The Secret of “The Martian” Success? Scientific Peer Review

Andy Weir’s tale of a stranded astronaut got its start as a blog, complete with reader comments that helped shape the plot

Matt Damon stars as Mark Watney, the titular "Martian" who gets left for dead on the red planet. (courtesy Twentieth Century Fox)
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When Matt Damon signed on to play astronaut Mark Watney in the upcoming film The Martian, he probably didn't know he would be portraying the planetary science version of Schrödinger's cat.

That fictitious feline, the poster child for quantum mechanics, was born as a thought experiment—a way for physicist Erwin Schrödinger to help people visualize the strange quantum property of superpositions. Similarly, Watney is a thought experiment dreamed up by author Andy Weir, who wanted to explore the possibilities of sending humans to a punishing planet.

"I was sitting around thinking about how to do a human mission to Mars, not for a story but just for the heck of it," says Weir. "I started thinking about how I would do it and all the things that could go wrong, and I realized it would make a great story. So I made up a protagonist and subjected him to all of it."

The novel The Martian became a New York Times bestseller, and Twentieth Century Fox quickly optioned the movie rights, pulling together a cast list that reads like a call sheet for Hollywood’s “A List”. In the run-up to the film's October 2 release, NASA has been shamelessly plugging the movie as a tie-in with its efforts to mount a real crewed Mars mission.

So how did a software engineer's thought experiment, originally posted for free online, explode into a literary and cinematic blockbuster? One possible answer may be just as geeky as the novel itself: open-access peer review.

Stranded alone on Mars with limited supplies, Watney has to "science the sh-t" out of everything around him to survive, and for many readers, the most notable thing about the plot is its attention to the technical details. The book and the movie dive deep into the minutiae of the chemical reactions that turn rocket fuel into water, the caloric value of Mars-farmed potatoes and the engineering challenges of hijacking an abandoned lander to create an interplanetary Instagram feed.

Weir spent three years crafting the tale, researching the science behind his vision and working out his own calculations and mapping. That's not so unusual for science fiction writers, many of whom are working scientists or avid enthusiasts. What sets Weir's story apart is its origin as a self-published blog.

"I had tried before to write novels and submitted them to agents, but no one was interested," Weir says. By the time he had dreamed up Watney, Weir was writing just for kicks. "If it weren't for the Internet, the story wouldn't have been possible at all, because I wouldn't have had any medium to tell stories. I wasn't even trying to break into the industry any more, I was doing it as a labor of love."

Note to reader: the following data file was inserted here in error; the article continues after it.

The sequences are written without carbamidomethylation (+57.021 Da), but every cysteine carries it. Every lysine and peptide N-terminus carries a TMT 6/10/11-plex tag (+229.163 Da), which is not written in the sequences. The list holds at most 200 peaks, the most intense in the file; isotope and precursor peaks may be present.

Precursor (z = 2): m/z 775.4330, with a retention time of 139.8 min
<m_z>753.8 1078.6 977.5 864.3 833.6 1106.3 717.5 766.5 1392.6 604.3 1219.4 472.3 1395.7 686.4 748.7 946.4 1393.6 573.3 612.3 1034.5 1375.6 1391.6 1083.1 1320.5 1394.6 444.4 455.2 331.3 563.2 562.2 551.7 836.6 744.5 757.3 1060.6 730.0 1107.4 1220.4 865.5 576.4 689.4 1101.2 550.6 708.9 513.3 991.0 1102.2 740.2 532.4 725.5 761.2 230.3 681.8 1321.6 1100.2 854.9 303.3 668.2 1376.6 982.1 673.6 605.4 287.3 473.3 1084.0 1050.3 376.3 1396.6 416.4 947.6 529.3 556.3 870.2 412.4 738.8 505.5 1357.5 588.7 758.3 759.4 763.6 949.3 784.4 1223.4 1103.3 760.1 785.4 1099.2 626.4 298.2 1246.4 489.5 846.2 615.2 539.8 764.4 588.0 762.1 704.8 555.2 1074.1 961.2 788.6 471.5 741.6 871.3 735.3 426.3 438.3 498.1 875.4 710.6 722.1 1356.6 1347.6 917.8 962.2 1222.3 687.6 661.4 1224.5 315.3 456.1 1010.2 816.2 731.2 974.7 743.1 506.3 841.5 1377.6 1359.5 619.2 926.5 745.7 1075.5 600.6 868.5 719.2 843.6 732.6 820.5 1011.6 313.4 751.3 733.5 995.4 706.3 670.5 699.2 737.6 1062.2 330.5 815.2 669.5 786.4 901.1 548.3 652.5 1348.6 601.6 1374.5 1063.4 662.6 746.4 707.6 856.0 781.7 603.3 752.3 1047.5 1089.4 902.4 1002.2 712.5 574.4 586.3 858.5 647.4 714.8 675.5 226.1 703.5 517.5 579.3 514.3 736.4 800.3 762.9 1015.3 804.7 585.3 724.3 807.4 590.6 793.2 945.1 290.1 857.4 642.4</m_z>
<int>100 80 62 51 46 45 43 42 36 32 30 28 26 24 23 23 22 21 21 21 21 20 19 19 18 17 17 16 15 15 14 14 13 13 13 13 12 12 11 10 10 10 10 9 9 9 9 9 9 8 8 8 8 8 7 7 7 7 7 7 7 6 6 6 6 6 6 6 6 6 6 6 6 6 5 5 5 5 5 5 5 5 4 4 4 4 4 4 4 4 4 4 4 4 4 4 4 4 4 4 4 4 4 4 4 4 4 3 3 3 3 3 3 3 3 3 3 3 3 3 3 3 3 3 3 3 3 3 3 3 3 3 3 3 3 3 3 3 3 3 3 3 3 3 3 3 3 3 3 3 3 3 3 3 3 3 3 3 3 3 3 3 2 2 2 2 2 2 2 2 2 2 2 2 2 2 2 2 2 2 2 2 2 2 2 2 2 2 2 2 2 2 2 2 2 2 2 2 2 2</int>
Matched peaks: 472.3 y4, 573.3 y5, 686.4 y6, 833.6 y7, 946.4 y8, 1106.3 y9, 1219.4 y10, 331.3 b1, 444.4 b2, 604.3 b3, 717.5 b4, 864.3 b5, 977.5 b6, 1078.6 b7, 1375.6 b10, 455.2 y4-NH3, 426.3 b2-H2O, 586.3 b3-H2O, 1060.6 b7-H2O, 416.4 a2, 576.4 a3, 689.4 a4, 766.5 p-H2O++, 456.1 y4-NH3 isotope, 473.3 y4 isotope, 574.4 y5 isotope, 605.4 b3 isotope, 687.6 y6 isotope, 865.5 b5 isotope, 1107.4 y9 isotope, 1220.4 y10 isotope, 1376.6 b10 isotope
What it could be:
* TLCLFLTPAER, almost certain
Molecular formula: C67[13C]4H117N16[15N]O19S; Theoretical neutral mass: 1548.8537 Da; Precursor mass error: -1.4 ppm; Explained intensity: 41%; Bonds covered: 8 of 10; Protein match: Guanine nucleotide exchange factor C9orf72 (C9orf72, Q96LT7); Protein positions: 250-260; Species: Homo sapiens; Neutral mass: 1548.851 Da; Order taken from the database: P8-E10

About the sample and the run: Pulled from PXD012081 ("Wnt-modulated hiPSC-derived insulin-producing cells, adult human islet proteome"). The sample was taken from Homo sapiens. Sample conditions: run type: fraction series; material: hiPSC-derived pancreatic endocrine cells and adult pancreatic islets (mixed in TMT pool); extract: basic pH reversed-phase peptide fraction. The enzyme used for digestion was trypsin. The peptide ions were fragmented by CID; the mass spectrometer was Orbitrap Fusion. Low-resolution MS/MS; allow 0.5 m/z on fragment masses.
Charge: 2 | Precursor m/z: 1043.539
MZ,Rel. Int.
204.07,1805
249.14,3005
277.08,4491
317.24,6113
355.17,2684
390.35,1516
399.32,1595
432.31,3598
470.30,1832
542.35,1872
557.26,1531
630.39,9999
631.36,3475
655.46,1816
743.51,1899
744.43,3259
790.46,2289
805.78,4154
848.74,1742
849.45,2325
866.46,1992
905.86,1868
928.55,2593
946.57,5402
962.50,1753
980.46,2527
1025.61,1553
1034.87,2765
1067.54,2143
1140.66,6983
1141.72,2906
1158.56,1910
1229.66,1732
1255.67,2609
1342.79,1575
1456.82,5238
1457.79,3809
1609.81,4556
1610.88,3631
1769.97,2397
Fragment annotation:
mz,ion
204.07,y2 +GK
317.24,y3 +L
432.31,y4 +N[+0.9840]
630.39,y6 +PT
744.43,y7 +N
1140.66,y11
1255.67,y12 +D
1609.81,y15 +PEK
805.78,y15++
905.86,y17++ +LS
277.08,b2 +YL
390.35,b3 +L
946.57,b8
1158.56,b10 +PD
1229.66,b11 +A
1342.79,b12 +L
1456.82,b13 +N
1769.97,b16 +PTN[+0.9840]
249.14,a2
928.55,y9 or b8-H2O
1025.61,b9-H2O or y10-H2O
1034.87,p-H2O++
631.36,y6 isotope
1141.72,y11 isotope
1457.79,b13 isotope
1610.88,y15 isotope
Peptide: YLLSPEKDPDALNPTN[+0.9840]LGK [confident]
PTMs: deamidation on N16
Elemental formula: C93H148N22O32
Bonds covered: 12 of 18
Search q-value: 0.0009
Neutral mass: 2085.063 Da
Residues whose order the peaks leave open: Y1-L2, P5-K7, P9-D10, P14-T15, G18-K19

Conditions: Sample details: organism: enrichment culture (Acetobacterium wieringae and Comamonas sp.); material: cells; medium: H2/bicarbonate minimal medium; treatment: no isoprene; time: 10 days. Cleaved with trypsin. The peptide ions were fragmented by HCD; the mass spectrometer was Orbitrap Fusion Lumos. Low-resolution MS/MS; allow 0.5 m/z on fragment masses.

Writing The Martian as a web-based serial, Weir would post a new chapter roughly every six to eight weeks, and the developing story attracted a core of about 3,000 devoted readers. As with all things posted to the Internet, each chapter sparked a variety of comments, and some readers took to emailing Weir with their thoughts and opinions.

"Getting feedback from them motivated me to keep working on it," Weir says. "There was fan mail stuff, but also my readers are nerds just like me, because they would tell me anywhere I got the science wrong. It was like having thousands of fact-checkers, and I fixed things as they sent it in."

Fred J. Calef, a geologist and geospatial information scientist with NASA's Jet Propulsion Laboratory, had just finished his Ph.D. work on Mars impact craters when he became part of Weir's fact-checker army. He found one of Weir's earlier self-published novels via Reddit, and that led him to The Martian while it was still a web serial.

"I read the story, and it was really compelling," Calef says. "He had all these technical details, and I thought I should write to him and share." In an email exchange, he offered Weir some notes on Martian geochemistry—there is some water trapped in Mars soil, accessible if it's brought inside and baked—and on survival tactics, such as salvaging old rovers for spare parts. In his reply, Weir told Calef: "Your points are not only useful, they are precognitive."

This type of open and immediate editorial tinkering might not appeal to every author, but it helped Weir achieve exactly the effect he wanted.

"If you say a story is going to be about the details of science, then you have to get the science right," Weir says. "I really get taken out of a science fiction story when it has a blatant violation of the laws of physics. Or even worse, when the plot sets up its own physics and then isn't consistent."

Weir's preferred style of plausible, detail-driven science fiction echoes the work of one of the genre's pioneers: Jules Verne. As with Weir's Martian success, much of Verne's popularity can be attributed to his diligent research, says Rosalind Williams, the Dibner Professor of the History of Science and Technology at MIT.